What a joy it was, being with some of my favorite people at Sephardic Temple Tifereth Israel in Los Angeles as we prepared for our Rhodesli Luncheon. Spending many hours on their feet, this group came, recipes in hand, ready to prepare our traditional dishes with love. All were willing to share their recipes, techniques and ideas, and encouraged others to participate and learn. Their time and effort is greatly appreciated…..and the love came through in the delicious foods they prepared and served at the luncheon!
Baklava is a sweet pastry made of layers of Filo dough filled with chopped nuts and bathed in a sweet syrup. It is labeled as a Turkish, Greek or any of a variety of Middle Eastern delicacy. Our families made it on the Island of Rhodes, so we claim it as our own.
There are many variation in making Baklava. Different communities feature different nut mixtures and dIfferent configurations when baking. My mom makes a rolled variety. Here is her recipe:
Kaye Hasson Israel makes Baklava
1 Lb prepared FIlo Dough
5 Cups almonds, ground (or other nuts of your choosing)
1 C Sugar
1/2 tsp ground Cinnamon
1 tsp ground cloves
1 C oil in a small bowl.
1/2 C Tasted Sesame Seeds (optional)
Prepare a mixture using ground nuts, sugar, cinnamon and gloves. Set aside.
Open package of Filo. Keep moist and usable by placing a moist cloth over the waxed paper covered batch of Filo that you are not currently using ( otherwise, Filo has a tendency to dry out).
Place one layer of Filo on your work surface. Brush with oil. Place a second layer of Filo directly on top. Brush second layer with oil.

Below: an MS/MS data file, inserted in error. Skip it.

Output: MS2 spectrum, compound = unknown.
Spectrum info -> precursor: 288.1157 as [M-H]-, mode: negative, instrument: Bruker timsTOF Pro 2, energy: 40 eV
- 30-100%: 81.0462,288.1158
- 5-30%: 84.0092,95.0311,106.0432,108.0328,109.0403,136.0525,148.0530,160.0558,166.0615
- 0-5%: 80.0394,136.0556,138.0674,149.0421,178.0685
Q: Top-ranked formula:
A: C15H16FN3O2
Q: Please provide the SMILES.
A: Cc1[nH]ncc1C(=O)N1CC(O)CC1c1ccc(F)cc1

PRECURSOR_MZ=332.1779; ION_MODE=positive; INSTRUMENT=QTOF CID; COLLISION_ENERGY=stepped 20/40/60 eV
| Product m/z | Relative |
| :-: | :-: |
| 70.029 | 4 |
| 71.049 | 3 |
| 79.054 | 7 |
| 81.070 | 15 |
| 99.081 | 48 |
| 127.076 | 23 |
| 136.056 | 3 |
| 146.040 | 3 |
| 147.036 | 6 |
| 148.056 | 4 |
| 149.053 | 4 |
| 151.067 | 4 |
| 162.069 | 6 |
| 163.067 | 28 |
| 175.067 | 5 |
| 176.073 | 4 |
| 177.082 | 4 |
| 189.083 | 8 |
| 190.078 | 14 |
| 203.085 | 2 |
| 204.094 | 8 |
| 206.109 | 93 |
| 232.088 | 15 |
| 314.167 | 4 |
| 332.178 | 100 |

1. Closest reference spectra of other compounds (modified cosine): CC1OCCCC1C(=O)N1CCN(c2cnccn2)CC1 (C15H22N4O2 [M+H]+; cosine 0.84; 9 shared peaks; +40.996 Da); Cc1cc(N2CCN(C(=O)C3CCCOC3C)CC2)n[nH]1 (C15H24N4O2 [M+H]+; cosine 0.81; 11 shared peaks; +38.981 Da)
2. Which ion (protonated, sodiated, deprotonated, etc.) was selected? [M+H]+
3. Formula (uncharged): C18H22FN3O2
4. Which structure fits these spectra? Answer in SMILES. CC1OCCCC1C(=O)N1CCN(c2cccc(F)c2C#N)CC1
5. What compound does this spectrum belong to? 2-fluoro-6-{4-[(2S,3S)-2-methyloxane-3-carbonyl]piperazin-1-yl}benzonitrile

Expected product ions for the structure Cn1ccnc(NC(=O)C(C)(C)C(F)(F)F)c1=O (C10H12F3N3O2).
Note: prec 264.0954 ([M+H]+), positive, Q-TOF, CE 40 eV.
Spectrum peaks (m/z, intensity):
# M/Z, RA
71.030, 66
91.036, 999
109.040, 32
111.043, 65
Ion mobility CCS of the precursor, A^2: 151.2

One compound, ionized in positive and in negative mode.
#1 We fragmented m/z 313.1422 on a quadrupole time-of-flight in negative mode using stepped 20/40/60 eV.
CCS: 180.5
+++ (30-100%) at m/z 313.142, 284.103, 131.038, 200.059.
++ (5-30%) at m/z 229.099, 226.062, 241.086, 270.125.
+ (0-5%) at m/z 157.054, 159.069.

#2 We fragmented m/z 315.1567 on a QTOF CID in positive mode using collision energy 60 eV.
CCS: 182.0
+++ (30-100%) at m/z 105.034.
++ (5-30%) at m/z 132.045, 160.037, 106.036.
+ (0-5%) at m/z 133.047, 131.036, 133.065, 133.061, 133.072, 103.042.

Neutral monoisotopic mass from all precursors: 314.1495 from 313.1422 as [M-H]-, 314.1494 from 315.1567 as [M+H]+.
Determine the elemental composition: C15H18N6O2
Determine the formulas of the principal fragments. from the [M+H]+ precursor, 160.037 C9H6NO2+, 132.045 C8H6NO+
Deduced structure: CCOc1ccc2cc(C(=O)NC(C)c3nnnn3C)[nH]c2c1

Begin to roll Filo tightly. Slice rolled Filo log at a diagonal. Cut approximately 1 inch in length. Place cut pieces on a cookie sheet, lined with parchment paper.
Bake in a 350 degree oven for approximately 20 minutes (Since ovens vary, watch as it bakes…when it begins to take on color, you can remove from the oven)
Allow to cool.
In the meantime, prepare syrup.
1 1/2 C Honey
1 1/2 C Sugar
1 C Water
Combine all ingredients. Boil on stove. Cook until it becomes “sticky” (if you have a cooled bit between your fingers, it should form “strings”)
When syrup is ready, pour over tray of baked Baklava. Allow syrup to soak in.
For serving, “soaked” piece of Baklava can be placed in size-to-fit paper Bake Cups (often called Cupcake liners) and placed on a serving platter.
My good friend, Linda Capeloto Sendowski, in addition to being one of the most fun and positive people I know, is a veteran gourmet food blogger. She has published a video of my mom making Baklava as well as a few photos of our cooking day on her blog, The Boreka Diary. Check her blog often…. she is a wonderfully creative cook!
Aron Hasson has also published some pctures on the Rhodes Jewish Museum site. Another fun site to browse!!!
Enjoy visiting our sites….tell us about your cooking adventures.